Western Australian canola growers are reaping early benefits of the Victorian and New South Wales Governments’ decision to lift their moratorium on the commercial production of Genetically Modified (GM) crops, WA Agriculture and Food Minister Kim Chance said today.
Following the Eastern States’ decision, the Consumers Union of Japan, which recently visited Australia, has announced they would cease buying their canola from Victoria and New South Wales and purchase it from WA instead.
The Japanese co-operative currently buys up to 3,500 tonnes of canola from Victoria and New South Wales each year. However, they have now indicated they will be purchasing WA’s GM-free canola.
“These companies know what their consumers want - clearly, that is a preference for GM-free foods,” Mr Chance said.
“The State Government’s disappointment with the Victorian and New South Wales Governments has been shared by Japanese consumers.
“However, consumer preference for GM-free food is not just a Japanese phenomenon. Consumers in Australia, Europe and, indeed, worldwide have a preference for GM-free food.
“The announcement by the Consumers Union of Japan provides an early vindication of the WA Government’s commitment to retain its GM moratorium.”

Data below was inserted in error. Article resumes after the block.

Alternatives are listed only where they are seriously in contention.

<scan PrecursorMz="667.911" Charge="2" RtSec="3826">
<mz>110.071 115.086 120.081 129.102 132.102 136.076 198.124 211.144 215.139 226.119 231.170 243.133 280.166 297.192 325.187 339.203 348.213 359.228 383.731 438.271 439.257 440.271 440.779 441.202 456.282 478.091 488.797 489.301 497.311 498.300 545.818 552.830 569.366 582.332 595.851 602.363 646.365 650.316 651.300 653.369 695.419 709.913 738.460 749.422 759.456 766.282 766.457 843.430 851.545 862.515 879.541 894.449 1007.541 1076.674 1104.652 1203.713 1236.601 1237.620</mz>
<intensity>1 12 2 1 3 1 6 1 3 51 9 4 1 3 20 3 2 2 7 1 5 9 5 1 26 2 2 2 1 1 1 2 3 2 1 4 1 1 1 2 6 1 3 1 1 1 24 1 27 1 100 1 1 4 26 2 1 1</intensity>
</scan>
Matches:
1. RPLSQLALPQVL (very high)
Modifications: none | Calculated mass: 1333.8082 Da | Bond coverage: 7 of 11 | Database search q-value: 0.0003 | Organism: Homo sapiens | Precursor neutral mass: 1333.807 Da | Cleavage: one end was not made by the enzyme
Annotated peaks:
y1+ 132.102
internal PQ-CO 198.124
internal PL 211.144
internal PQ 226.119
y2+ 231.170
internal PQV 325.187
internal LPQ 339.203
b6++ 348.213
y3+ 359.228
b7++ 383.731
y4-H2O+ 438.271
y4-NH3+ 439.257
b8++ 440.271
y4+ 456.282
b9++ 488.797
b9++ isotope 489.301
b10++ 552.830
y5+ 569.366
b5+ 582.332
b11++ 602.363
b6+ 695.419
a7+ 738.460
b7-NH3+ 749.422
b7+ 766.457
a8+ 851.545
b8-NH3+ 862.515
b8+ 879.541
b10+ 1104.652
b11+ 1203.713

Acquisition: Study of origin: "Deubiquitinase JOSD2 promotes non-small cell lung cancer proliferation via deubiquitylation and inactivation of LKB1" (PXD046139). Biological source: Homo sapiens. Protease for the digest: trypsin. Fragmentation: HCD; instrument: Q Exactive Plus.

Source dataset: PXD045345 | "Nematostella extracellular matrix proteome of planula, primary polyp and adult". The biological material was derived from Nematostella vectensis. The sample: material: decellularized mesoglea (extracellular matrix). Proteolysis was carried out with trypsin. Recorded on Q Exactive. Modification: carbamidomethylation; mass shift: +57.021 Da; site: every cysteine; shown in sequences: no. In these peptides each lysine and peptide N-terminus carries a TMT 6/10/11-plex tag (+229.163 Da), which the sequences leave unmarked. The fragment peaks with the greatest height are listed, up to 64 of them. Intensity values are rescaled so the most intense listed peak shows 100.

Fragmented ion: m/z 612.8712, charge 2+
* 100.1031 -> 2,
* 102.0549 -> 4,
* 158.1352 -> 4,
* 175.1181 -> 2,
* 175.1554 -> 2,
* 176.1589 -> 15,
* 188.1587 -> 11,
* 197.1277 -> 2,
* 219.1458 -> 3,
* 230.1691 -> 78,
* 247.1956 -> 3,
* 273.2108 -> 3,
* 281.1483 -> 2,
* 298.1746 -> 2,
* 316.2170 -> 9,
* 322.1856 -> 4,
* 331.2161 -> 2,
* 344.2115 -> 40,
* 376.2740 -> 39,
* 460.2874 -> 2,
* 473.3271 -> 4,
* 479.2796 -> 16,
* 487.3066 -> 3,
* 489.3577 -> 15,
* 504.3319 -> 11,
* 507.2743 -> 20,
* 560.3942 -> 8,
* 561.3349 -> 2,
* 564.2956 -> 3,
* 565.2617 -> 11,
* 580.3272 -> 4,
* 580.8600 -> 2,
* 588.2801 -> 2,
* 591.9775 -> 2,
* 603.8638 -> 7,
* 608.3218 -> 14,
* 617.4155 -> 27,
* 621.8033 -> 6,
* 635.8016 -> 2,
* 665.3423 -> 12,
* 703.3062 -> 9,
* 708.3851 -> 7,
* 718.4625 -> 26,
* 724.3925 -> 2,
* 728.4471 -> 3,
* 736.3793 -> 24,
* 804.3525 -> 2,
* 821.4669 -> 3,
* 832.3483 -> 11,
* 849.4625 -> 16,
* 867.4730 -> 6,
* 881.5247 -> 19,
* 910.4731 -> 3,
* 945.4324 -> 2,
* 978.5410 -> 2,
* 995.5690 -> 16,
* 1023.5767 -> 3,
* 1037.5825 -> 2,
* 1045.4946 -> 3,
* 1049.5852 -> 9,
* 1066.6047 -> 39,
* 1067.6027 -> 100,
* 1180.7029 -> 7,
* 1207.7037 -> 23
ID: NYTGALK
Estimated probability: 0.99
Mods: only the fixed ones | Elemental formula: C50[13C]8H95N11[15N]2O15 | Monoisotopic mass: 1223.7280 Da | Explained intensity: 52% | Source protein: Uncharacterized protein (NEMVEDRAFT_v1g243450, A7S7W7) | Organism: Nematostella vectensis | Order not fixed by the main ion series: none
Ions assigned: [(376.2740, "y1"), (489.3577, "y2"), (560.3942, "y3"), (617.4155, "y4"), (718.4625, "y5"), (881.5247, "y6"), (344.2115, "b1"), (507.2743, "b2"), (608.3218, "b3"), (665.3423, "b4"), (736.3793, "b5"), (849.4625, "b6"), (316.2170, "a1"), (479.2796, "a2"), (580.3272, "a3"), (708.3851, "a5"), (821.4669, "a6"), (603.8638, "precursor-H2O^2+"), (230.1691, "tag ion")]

Mr Chance said WA farmers were already receiving substantial price premiums for their GM-free canola, and it made no sense to jeopardise the State’s strong market position.
“Australia’s leading food producers and retailers, including Goodman Fielder, Coles and Tatiara Meats, understand the importance of listening to their customers when it comes to preferences for non-GM foods,” he said.
“The WA Government’s attitude to GMs is clear - we will remain clean, green and GM-free unless our consumers tell us otherwise.”
The Consumers Union of Japan recently visited Australia, urging the State Governments not to ignore the wishes of Japanese consumers by lifting their GM moratoria.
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